As we began our term as the 2022-2023 HBAA Sustainability Directors, my team and I could not have foreseen the impact we would have through the inaugural Ivey Sustainability Week. The team (Faith Bradshaw, Firuza Huseynova, Kieran Bovingdon, and myself - Kiera Taylor) felt inspired by our Faculty and Staff mentors, who mobilized us in crafting the week. They guided our creativity and pushed us to do something that would change the way sustainability is viewed at Ivey. The gift of an amplified voice and the privilege that comes with having a platform was at times overwhelming but also beyond exciting.
Our Vision for Impact
Oceanic waves of ideas flooded in during our brainstorming sessions - How do we connect Ivey community members with sustainability meaningfully? How do we inspire value changes and stimulate passion?
The level of commitment to climate action varies widely between individuals in the Ivey community. For those less involved and aware, we wanted to focus on igniting awareness and communicating the harm of inaction. For the already passionate, we wanted to offer opportunities to be directly involved in shaping climate action at Ivey.
The HBAA Sustainability team focused on guiding community members in defining their next tangible step in addressing the urgency of the climate crisis. We wanted to help community members combat feelings of dissociation and bring our community together to feel connected in embedding these values within ourselves, together. Acknowledging that Ivey grads often pursue traditional finance and consulting roles, it was important to also address accountability in decision-making and where these roles might fit into a Just transition.
Fostering collaboration was a focus throughout the week and shown in the formation of the Sustainability Week Working Group, a team of 8 Ivey students who collaborated to create a Sustainability Lookbook Website. This site continues to offer information on relevant topics such as navigating a career during the climate crisis (covering 12 job sectors), regenerative agriculture, and decarbonization.
The Ivey Community enjoying Project Earth from the Iris Trio
Beyond Sustainability Week: Suggestions for Moving Forward
What this means for the Ivey Business School:
Engaging in conversation with students during Sustainability Week made it clear that there is a complex perceived barrier between being a business student and being at the heart of mobilizing for change on climate action. As Ivey continues to develop for-credit opportunities to gain hands-on experience tackling climate issues, we hope this link will become clearer and climate action more accessible.
One of the week’s events, “Looking Forward 100 Years: A Community-Driven Approach to Ivey’s Critical Issue Areas”, brought a student-run forum open to all members of the Ivey Community. The session aimed to deepen our understanding of the diverse perspectives on sustainability within the Ivey Community while collaborating to answer a) How Ivey can bring its new purpose to life and b) How Ivey can address its critical issue area of Sustainability. The report from “Looking Forward 100 Years” (which details students' ideas to accelerate Ivey’s impact on the climate crisis through academic integration, refined building operations, new career management services, corporate partnership accountability, and research incentives) can be utilized by Ivey to develop opportunities for collaboration and action. This event validated the importance of including student voices in co-creating the future of sustainability at Ivey.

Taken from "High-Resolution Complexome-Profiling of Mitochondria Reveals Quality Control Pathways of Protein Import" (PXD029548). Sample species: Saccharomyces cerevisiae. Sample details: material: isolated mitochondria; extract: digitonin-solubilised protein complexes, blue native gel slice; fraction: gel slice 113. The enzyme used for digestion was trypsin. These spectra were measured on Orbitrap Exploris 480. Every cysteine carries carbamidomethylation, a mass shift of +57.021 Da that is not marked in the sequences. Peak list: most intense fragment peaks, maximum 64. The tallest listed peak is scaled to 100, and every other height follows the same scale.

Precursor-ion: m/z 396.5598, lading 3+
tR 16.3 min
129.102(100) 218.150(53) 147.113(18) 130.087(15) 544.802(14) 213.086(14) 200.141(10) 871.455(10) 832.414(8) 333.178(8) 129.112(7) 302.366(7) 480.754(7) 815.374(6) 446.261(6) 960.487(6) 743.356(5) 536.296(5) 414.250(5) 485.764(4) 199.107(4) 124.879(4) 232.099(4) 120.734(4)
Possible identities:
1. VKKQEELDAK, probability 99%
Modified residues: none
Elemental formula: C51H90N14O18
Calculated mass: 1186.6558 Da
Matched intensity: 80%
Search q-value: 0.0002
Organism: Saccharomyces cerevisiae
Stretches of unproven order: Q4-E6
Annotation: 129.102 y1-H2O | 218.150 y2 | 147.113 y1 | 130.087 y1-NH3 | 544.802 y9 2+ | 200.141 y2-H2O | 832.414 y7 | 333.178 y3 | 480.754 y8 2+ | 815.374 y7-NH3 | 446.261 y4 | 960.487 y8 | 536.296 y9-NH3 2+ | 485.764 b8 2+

Ivey faculty recently ranked third in the world for research aligned with the UN's Sustainable Development Goals. Leveraging the combination of world-class in-house expertise and passionate students is necessary and will cultivate a coaching culture, stimulate creativity, and give Ivey students the tools that the business leaders of tomorrow need.
Looking Forward 100 Years by Emma Richard
What this means for the Student Body:
The planning of Sustainability Week was an invaluable learning and growth opportunity that I am deeply grateful to have had. I faced critical moments where I self-reflected on my leadership character and dug deeper into my passions. It led me to connect with incredible, passionate individuals at Ivey who are willing to question business as usual and take action now.
The level of responsibility and freedom we had were transformational for the student body. It opened up a new realm of student involvement and learning experiences. Students have a unique opportunity to build off this and advocate for more chances to gain hands-on experience tackling climate issues in a structured, for-credit context, similar to how the Ivey Field Project operates.
Dismantling and unlearning the values implicit in the harmful societal systems that formed the climate crisis and allowed people and businesses to dissociate from the ground beneath our feet is essential. This Sustainability Week was a statement that students are eager to address complex topics, including re-architecting economics, tackling overconsumption, and contextualizing equity, diversity, and inclusivity outside of human entities. This is an opportune time for Ivey to act on its renewed purpose of “inspiring leaders for a sustainable and prosperous world.”
Kiera Taylor and Faith Bradshaw Brown, two HBAA Sustainability Directors
Kiera Taylor is an HBA ’23 candidate pursuing a sequential degree in Climate Change & Society at Western University. She is also an HBA Sustainability Certificate Candidate, an executive on the Ivey Social Impact Club, and leads research on the Climate Crisis Coalition at Western. Personal projects she is currently working on with peers include a Fossil Free Research report and an analysis of Western’s Responsible Investing approach. Kiera enjoys backcountry multi-day canoe camping and prior to Ivey, moved to the Rocky Mountains to work for a summer.